Over time, the way that we drive has changed—and so, the driving test itself has changed too. Since testing was first made compulsory in 1934, new additions to the test have included the theory test in 1996 and the hazard perception test in 2002. The practical test has changed too: in 2010, an independent driving section was introduced, and the number of required manoeuvres was reduced from two to one.
The most recent developments came in December 2017, with sweeping changes made to driving tests across England, Scotland and Wales.
The DVSA highlighted one key reason for making changes to the driving test: to reduce the number of young people killed in road collisions, which currently account for over a quarter of all deaths amongst 15–19-year-olds.
It was feared that the old driving test did not do enough to properly prepare young learners for the reality of the road. For starters, the old test format included few high-speed roads, where the majority of fatal road collisions occur. Meanwhile, the independent driving section—which is valuable experience for a learner—made up just 10 minutes of a 40-minute test. Older tests also failed to take into account the use of sat navs—and as the majority of UK drivers now use sat navs, it’s important that new drivers know how to use them safely and avoid being distracted by them.
On December 4th, 2017, four changes were made to car driving tests in England, Scotland and Wales.
Before December 2017, the independent driving section of the practical test lasted just 10 minutes, or roughly a quarter of the total time of a practical test. This section now lasts 20 minutes, meaning it takes up roughly half of the overall time of a practical test. During this section, you’ll have to drive without directions from the examiner—meaning this is a real test of your skill and driving judgement.
Instead of following an examiner's directions, the independent driving section of most practical tests now involves following directions from a sat nav. You won’t need to provide your own—the examiner will provide a sat nav and set it up for you. You must use the sat nav that’s been provided; you won’t be able to follow directions from your own sat nav or smartphone.
Though the examiner won’t provide you with turn-by-turn directions during this section, you can still ask them to confirm where you’re going if you’re unsure. It’s okay to go the wrong way, as long as you don’t make any driving faults.
It’s also important to note that whilst the majority of driving tests now involve the use of a sat nav, one in five tests won’t. If your test does not involve a sat nav, you’ll need to follow traffic signs instead.
Check out our dedicated guide to driving tests with a sat nav for the full details.
Before the test changes were made, candidates needed to carry out one of the following manoeuvres during their test: a turn in the road, reversing around a corner, parallel parking, or bay parking.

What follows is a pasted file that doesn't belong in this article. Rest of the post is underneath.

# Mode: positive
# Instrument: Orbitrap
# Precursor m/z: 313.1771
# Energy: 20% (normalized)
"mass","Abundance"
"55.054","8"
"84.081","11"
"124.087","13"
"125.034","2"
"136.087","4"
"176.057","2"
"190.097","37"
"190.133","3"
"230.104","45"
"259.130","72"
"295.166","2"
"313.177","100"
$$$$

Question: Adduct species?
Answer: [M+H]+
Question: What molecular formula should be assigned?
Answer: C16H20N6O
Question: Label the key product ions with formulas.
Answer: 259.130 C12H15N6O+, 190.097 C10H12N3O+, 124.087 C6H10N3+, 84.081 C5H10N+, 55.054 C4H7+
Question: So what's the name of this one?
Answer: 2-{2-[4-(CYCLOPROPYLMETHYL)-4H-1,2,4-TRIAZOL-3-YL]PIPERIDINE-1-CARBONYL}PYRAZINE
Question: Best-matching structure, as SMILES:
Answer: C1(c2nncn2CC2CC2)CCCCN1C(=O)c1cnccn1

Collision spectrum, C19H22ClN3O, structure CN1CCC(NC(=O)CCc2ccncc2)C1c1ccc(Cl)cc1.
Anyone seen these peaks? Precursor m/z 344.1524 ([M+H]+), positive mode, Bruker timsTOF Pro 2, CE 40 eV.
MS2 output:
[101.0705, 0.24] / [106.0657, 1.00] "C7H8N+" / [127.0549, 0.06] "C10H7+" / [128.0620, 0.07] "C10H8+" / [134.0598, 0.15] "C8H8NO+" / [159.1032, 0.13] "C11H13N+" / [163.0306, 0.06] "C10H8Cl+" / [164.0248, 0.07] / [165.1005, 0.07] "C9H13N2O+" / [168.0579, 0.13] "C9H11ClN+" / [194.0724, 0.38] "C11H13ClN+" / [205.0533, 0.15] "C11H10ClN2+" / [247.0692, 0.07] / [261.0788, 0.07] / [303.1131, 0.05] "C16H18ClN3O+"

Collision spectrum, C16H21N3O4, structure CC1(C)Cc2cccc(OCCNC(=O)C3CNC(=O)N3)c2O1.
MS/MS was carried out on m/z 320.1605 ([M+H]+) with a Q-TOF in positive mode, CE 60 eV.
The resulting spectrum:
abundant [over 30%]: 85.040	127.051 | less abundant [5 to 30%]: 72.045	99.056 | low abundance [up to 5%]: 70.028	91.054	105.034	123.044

Now, the manoeuvres that feature on the driving test have changed. Whilst your instructor should still teach you how to turn in the road and reverse around a corner, you’ll no longer be tested on either of these two. Instead, you’ll have to perform one of the following manoeuvres:
The old practical test saw drivers being asked two vehicle safety questions before they begin driving. These questions concern car maintenance and safety, and failing to answer correctly counts as a driving fault against the candidate. As these questions generally start with the words “show me” or “tell me”, this section of the test is known as the “show me, tell me” part of the driving test.
Since the 2017 test changes, the first of these two questions—the “tell me” question, where you explain how to carry out a safety task—is asked before you start driving. The second question—the “show me” question, where you demonstrate how to carry out a safety task—is now asked while you’re driving. Check out the DVSA website for the full list of possible questions you may be asked.
Even though the independent driving section of the test was lengthened, practical tests still take around the same time to complete, with a total driving time of about 40 minutes.
The test is also marked in the same way as it was before—and the list of driving faults hasn't changed. The pass mark is also the same as it used to be—you’ll need to make fewer than 16 driving faults, and no serious or dangerous faults, in order to pass.
The cost of a driving test is £62, or £75 if you’re taking your test on an evening, weekend, or bank holiday.
No changes are being planned to the theory test, and for the moment only car practical tests are affected—tests for other vehicles will remain the same until further notice.
While all driving test changes are greeted with some degree of trepidation by learners, the good news is that, according to studies by the DVSA, the pass rate is the same as it was for the old test. This means that you still have a fantastic chance of passing—so long as you opt for the right driving school. That's where PassMeFast comes in.
Here at PassMeFast, we offer a wide range of intensive courses suited to learners of any experience level—even if you’re a complete beginner. We even offer fast-track practical tests, which means you could get passed in just a few short weeks. Plus, our online resources for drivers cover everything from the theory and practical test through to Pass Plus and instructor training. To learn more about how our courses work, check out our guide to crash courses. You can also visit the PassMeFast blog to get informed about all the latest test updates, plus useful advice to help you pass first time.